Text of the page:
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Re: [bolger] Carbon Dioxide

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  • Andrew Wallace
    Well said Nels, You hit several nails right on the head... Andrew, New Zealand. ________________________________ From: prairiedog2332 To:
    Message 1 of 3 , Apr 28, 2012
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      Well said Nels,
      You hit several nails right on the head...
      Andrew,
      New Zealand.


      From: prairiedog2332 <arvent@...>
      To: bolger@yahoogroups.com
      Sent: Saturday, 28 April 2012 6:50 AM
      Subject: [bolger] Carbon Dioxide

       
      This is over-generalizing of course but:
      Carbon is not the problem. Almost all of life relies on forms of carbon/oxygen combustion for energy - even us. The problem is the  carbon dioxide that is emited by the combustion process. 98% of atmospheric oxygen comes from the magic of photosynthesis. Both from green plants and oceanic phytoplankton.
      I used to work in this program for several years. Part of a global network monitoring the atmosphere and water.
      Carbon dioxide is considered a major greenhouse gas that traps heat in the lower levels and is a possible contributor to global warming and weather changes. Photosynthesis absorbs CO2 and emits oxygen as a byproduct. Easy to see it is a natural cycle for life as we know it on earth. Restricting the free release of CO2 into the atmosphere would seem to me to be a worthy goal. As is planting more trees and using them more efficientely. Something every individual can partake in to some degree.
      Tree plantations are not the entire answer. A forest needs biodiveristy, and selective harvesting, otherwise one bug or disease can wipe out the entire plantation.
      One day we will all be carbon again and Ma Nature will carry on with or without us:-)
      Nels


    • philbolger@comcast.net
      In these parts here High Carbon refers to high-carbon-dioxide producing/releasing processes, incl. manufacturing, propulsion and heating. The lingo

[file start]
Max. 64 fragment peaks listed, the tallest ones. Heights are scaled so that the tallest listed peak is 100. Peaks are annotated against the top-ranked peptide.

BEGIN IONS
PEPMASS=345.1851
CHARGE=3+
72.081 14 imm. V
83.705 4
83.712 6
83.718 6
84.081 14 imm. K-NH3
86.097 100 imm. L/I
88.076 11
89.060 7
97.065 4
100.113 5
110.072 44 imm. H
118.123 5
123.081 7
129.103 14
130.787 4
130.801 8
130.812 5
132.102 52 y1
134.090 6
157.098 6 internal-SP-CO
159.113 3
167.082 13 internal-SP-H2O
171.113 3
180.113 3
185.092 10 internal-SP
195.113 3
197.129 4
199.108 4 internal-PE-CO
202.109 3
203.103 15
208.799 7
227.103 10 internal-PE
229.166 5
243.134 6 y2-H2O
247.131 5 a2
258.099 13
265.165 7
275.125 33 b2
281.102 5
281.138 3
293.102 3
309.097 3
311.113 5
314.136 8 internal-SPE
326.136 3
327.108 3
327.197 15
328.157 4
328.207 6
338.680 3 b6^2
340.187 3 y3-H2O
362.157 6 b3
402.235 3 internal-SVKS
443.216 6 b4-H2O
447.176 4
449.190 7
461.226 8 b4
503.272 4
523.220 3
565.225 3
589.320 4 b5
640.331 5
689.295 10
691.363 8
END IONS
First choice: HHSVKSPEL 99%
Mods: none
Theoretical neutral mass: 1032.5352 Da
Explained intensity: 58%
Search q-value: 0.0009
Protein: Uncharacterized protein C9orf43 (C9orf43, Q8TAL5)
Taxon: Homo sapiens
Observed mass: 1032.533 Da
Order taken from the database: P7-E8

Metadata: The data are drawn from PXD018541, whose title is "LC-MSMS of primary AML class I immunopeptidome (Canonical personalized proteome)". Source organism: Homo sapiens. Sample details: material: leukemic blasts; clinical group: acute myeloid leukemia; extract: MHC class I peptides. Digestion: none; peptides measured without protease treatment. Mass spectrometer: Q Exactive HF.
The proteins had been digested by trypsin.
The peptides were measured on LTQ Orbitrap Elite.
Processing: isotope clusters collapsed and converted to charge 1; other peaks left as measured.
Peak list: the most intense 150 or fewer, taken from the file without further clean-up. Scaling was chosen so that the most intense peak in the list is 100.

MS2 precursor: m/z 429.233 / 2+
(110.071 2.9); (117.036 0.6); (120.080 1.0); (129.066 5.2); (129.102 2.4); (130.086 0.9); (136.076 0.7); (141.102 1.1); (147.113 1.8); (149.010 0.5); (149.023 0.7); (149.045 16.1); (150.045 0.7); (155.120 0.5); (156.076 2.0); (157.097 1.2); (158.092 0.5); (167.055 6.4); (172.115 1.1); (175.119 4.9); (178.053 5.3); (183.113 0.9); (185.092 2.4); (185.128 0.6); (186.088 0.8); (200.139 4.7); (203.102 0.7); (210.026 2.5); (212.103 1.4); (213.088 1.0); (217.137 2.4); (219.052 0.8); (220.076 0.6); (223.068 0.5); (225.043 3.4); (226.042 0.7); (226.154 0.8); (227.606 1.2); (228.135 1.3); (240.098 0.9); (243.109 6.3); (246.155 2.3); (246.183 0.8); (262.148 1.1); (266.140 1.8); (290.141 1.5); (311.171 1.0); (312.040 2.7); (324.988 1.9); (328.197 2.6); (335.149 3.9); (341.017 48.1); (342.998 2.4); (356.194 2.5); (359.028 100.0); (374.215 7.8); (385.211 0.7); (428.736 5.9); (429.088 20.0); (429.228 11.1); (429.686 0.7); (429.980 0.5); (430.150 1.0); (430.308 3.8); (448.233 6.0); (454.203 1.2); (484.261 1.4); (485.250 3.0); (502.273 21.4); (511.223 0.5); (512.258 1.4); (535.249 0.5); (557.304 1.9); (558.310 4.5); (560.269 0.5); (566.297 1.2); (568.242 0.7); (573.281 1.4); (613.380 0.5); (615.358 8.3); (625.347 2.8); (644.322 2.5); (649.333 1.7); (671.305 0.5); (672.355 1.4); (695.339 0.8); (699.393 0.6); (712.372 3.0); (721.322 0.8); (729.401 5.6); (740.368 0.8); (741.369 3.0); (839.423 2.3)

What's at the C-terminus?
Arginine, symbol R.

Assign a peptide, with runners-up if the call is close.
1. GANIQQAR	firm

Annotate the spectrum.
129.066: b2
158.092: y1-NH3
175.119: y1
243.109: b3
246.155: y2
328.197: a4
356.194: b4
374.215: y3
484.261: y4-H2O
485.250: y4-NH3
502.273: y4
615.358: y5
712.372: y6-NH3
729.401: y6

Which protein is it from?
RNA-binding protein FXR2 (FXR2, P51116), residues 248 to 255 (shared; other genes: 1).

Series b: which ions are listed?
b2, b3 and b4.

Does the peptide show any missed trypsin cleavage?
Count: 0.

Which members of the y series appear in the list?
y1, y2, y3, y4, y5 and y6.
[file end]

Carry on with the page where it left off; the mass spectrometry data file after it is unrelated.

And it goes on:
Message 2 of 3 , Apr 28, 2012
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        In these parts here 'High Carbon' refers to high-carbon-dioxide producing/releasing processes, incl. manufacturing, propulsion and heating.  The lingo short-cut may be confusing to some but I took it to be more widespread. 

        Ergo, 'Least-Carbon' approaches in boats are the least fossil-energy-intensive, both in propulsion but also construction and non-renewable materials-consumption, as those typically depend on a lengthy trail of energy-usage and thus often CO2 release, such as with 100% 'man-made'/heavily-processed materials such as steel, alu, fiberglass, unobtanium, etc.  Hence, the preference for domestically- if not regionally-sourced plywood...

        Susanne Altenburger, PB&F 
        ----- Original Message -----
        Sent: Friday, April 27, 2012 2:50 PM
        Subject: [bolger] Carbon Dioxide

         

        This is over-generalizing of course but:

        Carbon is not the problem. Almost all of life relies on forms of carbon/oxygen combustion for energy - even us. The problem is the  carbon dioxide that is emited by the combustion process. 98% of atmospheric oxygen comes from the magic of photosynthesis. Both from green plants and oceanic phytoplankton.

        http://www.wisegeek.com/where-does-atmospheric-oxygen-come-from.htm

        I used to work in this program for several years. Part of a global network monitoring the atmosphere and water.

        http://www.ec.gc.ca/rs-mn/default.asp?lang=En&n=752CE271-1

        Carbon dioxide is considered a major greenhouse gas that traps heat in the lower levels and is a possible contributor to global warming and weather changes. Photosynthesis absorbs CO2 and emits oxygen as a byproduct. Easy to see it is a natural cycle for life as we know it on earth. Restricting the free release of CO2 into the atmosphere would seem to me to be a worthy goal. As is planting more trees and using them more efficientely. Something every individual can partake in to some degree.

        Tree plantations are not the entire answer. A forest needs biodiveristy, and selective harvesting, otherwise one bug or disease can wipe out the entire plantation.

        One day we will all be carbon again and Ma Nature will carry on with or without us:-)

        Nels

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